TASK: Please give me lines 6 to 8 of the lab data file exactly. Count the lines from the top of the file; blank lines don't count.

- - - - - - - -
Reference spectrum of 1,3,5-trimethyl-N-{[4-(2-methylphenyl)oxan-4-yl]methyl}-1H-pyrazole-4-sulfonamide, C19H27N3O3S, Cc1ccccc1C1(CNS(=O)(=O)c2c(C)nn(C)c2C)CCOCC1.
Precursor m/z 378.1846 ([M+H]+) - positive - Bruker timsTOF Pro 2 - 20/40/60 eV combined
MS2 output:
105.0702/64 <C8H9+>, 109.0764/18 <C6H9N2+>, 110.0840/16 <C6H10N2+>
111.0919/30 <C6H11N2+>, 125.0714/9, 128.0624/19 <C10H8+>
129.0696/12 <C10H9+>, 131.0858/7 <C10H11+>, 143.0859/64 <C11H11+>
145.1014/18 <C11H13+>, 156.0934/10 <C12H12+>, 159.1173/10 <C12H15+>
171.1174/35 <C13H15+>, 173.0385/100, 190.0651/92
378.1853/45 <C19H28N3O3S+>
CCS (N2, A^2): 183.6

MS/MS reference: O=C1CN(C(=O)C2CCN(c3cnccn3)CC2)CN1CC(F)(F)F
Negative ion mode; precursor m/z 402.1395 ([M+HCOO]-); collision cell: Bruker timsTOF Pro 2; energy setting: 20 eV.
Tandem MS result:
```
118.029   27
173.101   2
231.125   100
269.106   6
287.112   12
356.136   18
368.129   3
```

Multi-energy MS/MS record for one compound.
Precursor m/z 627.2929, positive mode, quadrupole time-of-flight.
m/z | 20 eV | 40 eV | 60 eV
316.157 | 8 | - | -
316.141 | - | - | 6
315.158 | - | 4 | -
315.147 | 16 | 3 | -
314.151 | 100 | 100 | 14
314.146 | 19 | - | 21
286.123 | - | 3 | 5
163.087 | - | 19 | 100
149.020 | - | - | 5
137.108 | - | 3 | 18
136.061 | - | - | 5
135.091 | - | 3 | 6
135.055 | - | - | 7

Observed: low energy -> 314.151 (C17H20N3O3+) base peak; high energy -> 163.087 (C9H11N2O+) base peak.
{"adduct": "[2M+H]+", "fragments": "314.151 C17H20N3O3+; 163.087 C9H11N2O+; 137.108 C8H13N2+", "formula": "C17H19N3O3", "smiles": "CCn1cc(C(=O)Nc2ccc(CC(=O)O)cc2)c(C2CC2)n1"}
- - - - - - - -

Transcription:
129.0696/12 <C10H9+>, 131.0858/7 <C10H11+>, 143.0859/64 <C11H11+>
145.1014/18 <C11H13+>, 156.0934/10 <C12H12+>, 159.1173/10 <C12H15+>
171.1174/35 <C13H15+>, 173.0385/100, 190.0651/92